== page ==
Some Notable Bioware characters who share voice performers
Not a complete list at all but quite a few voice actors and actresses who cross over from Knights of the Old Republic, Mass Effect, and Dragon Age. (list does not include The Old Republic, as I’ve not played that one)
Also worth noting that some of these actors also played minor roles as NPCs in the games, but I couldn’t find all of them (also gave up after Alix Wilton Regan’s went up to 5 picture slots)
Jennifer Hale - Bastila Shan (KOTOR, KOTOR II), Female Shepard (ME, ME2, ME3), Krem (DAI)
1. Her favourite line from Mass Effect is ‘I’ve had enough of your disingenuous assertions’ 2. Bioware approached her to voice Krem. She did weeks of research and watched a lot of documentaries and considers it a huge honour to voice Krem. 3. She’s good friends with Ali Hillis (Liara) and whenever she has a ‘red carpet’ event to go to, Ali helps her pick out what to wear 4. As such Jennifer really enjoyed her scenes with Liara (even though Ali wasn’t present in the room with her) 5. Her favourite Mass Effect character is Mordin 6. Her OTP is Shakarian 7. She got emotional doing the goodbye scene with Garrus at the end of ME3 and had to recompose herself 8. She often doesn’t know what the script says until she’s in the recording booth 9. She doesn’t play video games because she is terrible at them 10. If she played Mass Effect she’d be renegade 11. She cannot legally say anything about Mass Effect: Andromeda. However, she did stress that it did not mean she was necessarily in it 12. Her favourite line from Diablo is literally just a roar (I haven’t played the game so I can’t explain it better than that, sorry) 14. She loved working with Freddie Prinze Jr. and says he is very funny and great fun to be around 13. She has hit the ‘limit’ for the amount of concussions one person can have. She also told us a story about a plane and motion sickness, but it’s pretty gross so if you want to hear it then feel free to message me.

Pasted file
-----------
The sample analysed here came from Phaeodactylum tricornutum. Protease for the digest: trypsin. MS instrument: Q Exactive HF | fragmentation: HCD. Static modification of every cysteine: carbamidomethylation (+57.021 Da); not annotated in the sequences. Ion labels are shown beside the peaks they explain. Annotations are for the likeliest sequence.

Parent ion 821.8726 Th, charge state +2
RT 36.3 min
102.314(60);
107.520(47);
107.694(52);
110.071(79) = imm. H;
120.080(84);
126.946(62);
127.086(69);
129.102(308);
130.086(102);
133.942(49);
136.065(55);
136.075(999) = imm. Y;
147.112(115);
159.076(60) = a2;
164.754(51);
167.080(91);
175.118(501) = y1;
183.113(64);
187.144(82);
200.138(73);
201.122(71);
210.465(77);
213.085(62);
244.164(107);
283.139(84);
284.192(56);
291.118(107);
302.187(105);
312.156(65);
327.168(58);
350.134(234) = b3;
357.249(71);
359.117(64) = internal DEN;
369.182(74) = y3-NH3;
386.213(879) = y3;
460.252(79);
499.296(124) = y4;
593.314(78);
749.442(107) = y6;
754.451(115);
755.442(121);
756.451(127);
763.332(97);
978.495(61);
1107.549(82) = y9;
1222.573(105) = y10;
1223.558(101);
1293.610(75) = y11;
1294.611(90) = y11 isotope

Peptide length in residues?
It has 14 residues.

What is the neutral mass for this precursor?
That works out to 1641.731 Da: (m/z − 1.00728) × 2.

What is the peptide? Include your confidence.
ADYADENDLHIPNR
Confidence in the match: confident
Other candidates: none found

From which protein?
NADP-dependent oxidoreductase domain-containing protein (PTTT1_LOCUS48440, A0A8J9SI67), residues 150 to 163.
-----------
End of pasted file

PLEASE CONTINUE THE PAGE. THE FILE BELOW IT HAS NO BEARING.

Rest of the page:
She answered more questions, but that’s currently all I remember. If I remember more then I will post it.
In a wonderful state of chance, I discovered the Mass Effect series around the same time that Game Informer published an editorial talking about the under-represented gamer. The article covered all of the same topics that are being hashed out under the #INeedDiverseGames hashtag/movement, and it was a beautifully written sentiment that had me step back and think “I don’t ever see a POC lead character in video games, do I?”
So I popped in my Mass Effect 2 (Because I have a Playstation 3, and could not start the series at the beginning – at the time), and went in knowing that I was going to have a beautiful African lead character. I did a little bit of research into the voice actors who played the Male Shep and Fem Shep role, because if I was going to be spending hundreds of hours with this character, I wanted one that would not get on my nerves. When I heard Jennifer Hale deliver the rousing speech near the end of the game on YouTube, and compared it to the fairly stereotypical gravelly male lead, I knew that I was going to have a female lead character.